Whether you are a family, a couple or an individual, having family traditions are important to your health and provide a certain feeling of security. And, they can be great fun, too!

There is a well-known much-loved movie and play called “Fiddler on the Roof.” It is the story of hard-working family man Tevye, living a meager life in old Russia, who is trying to hold on to his religion, his traditions and his five daughters, but finds it is a struggle because life is "as shaky as a fiddler on the roof.” He feels traditions are the glue that keeps them stable. Starting a new tradition may be difficult, but the long-term benefits are priceless.

Through thick and thin, a person can hold on to their traditions and feel that, at least for a moment, things are normal and good. A homeless person might find saying “Grace” over a meager meal gives them some sweet remembrance of home. A soldier in a war zone may find reciting “Twinkle Twinkle Little Star” gives him hope and wraps him in memories of his little girl back home who he recited it to whenever they saw a bright star.

In starting a new tradition, family members need to feel like they have input and/or a good reason to want to do it. The extent of time spent on planning and discussions will be balanced by the appeal factor of the tradition. If you say to kids, let’s make cookies every Christmas, there will probably be no complaint. But if you say, let’s all go see the Nutcracker Suite, there might be some disagreement.

It has been long recommended by professionals that the best way to help children become strong decision-making adults is for the parent to set an example by being a strong person and making decisions and setting rules, but to give their children choices within that framework. A parent might purchase a young child’s school wardrobe for the year, but they can lay out three outfits for them to chose from to wear that day. This process works for starting a new tradition.

A parent might feel it is important that the family start the tradition of eating supper together every night They should prepare themselves by writing down some pros and cons about the idea. They can explain to their spouse and the children why they feel strongly about it, what the benefits would be, and ask them to help set up a schedule to make it happen. The initiating parent will lead a discussion and then summarize it.

In leading by setting an example, in this case, the parent often times has had an influence in signing up their children for classes or sports that might occupy them every night. They can show their children that they too will be making changes in order to help set the new tradition. The family can negotiate together which classes, sports or social activities can be dropped or times changed.

Many times it is not initially evident as to what effect the new tradition will have on the family or person. It may take years to fully find out. My step-son never had the tradition of the family eating supper together before he moved into my house, and now, years later, he says that it was one of the best things that ever happened in his teen family life. He continues the tradition today.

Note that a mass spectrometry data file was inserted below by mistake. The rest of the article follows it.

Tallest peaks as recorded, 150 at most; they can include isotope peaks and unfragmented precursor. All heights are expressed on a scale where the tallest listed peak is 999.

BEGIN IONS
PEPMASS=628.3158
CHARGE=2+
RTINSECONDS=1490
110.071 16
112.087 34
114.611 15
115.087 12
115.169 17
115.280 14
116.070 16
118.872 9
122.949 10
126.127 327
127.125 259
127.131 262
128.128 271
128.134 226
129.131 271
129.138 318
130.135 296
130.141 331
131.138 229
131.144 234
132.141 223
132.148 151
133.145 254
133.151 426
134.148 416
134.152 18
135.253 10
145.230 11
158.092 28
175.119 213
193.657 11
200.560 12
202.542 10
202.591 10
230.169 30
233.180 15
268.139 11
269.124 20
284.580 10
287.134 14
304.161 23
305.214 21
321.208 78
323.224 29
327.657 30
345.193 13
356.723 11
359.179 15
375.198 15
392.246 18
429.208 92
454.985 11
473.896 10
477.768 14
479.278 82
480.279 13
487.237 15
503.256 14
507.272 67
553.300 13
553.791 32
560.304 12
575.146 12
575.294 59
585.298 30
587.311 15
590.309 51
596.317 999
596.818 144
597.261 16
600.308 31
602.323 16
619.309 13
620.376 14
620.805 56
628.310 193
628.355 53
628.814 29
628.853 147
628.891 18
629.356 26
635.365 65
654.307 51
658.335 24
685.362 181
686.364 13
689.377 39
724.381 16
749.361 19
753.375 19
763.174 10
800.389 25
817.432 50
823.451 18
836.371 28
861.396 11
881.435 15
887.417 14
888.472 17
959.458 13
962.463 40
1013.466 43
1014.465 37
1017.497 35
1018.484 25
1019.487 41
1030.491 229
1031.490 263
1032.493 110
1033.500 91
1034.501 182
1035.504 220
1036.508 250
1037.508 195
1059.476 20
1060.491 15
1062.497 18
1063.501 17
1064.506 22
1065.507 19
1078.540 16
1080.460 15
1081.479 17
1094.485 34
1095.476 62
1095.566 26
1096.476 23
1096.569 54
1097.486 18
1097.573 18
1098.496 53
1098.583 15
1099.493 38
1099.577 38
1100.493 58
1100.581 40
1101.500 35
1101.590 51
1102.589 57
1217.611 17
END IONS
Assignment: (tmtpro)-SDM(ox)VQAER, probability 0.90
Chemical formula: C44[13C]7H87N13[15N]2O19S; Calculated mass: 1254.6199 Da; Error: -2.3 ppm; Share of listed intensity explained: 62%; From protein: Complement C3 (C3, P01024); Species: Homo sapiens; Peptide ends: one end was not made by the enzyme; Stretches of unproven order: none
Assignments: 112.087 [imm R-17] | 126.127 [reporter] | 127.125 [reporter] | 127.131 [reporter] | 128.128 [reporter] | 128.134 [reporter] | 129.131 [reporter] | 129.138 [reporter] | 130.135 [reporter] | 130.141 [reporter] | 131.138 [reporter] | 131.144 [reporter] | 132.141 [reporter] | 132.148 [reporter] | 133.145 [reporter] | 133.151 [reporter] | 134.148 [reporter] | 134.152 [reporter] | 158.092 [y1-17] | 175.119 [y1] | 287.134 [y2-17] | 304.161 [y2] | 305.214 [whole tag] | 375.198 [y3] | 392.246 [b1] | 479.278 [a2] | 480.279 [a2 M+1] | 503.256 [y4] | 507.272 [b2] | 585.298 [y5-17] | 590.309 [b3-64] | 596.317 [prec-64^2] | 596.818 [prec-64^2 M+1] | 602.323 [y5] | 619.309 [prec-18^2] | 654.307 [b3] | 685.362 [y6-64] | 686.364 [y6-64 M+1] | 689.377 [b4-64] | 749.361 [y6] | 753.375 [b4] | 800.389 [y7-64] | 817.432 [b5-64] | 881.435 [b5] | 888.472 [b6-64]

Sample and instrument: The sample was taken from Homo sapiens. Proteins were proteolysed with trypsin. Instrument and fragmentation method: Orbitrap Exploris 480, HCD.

In the case of couples without children, there is always one person who is in charge of making family decisions happen. If there is no leader, then a lot of time will be wasted, and it may never happen. Let us say that it is the wife. Maybe the new tradition is buying a book for each other every Christmas. She can take his or her idea, figure out the benefits, collect comments, and make it happen. Without allowing for input, the other person may feel like it is being forced upon them, and both parties will suffer.

Single people can and should develop their own traditions, or even an individual who is married or is still living with has a family can create individual personal new traditions. One year I decided I wanted to make something special at Christmas time that would be my own unique tradition. I made a banner to put over the fireplace. It was quilted with words and designs on it that symbolized joy, hope and peace. After a few years, I decided not to put it up because I thought people were tired of it. To my surprise, my son said, “It’s not Christmas if you don’t put that banner up.”

Some of these new traditions may come from a person’s childhood family traditions, like going to an amusement park every 4th of July. Or, it could come from a religious upbringing, like having a Godparents Day. It might be work related, like a small company’s employees working in a soup kitchen one day a year.

The younger the family or marriage is, the easier it will be to get others to join in. Do not wait to bring traditions that bring joy, hope, love and security to your family.

In the story of “Fiddler on the Roof,” Teveye’s family is being ousted from his small Russian village, but they find comfort in no one being able to take away their traditions. “You might say every one of us is a fiddler on the roof… Why do we stay up there if it's so dangerous? …That I can tell you in one word, tradition! …Because of our traditions we've kept our balance for many many years…And because of our traditions, every one of us knows who he is…”

Author's Bio: 

Kathleen Spring has published numerous articles that positively influence the reader's life. She conducts creative writing and self-help journaling workshops at her B&B mountainside retreat in Colorado, Rocky Mt. Retreats.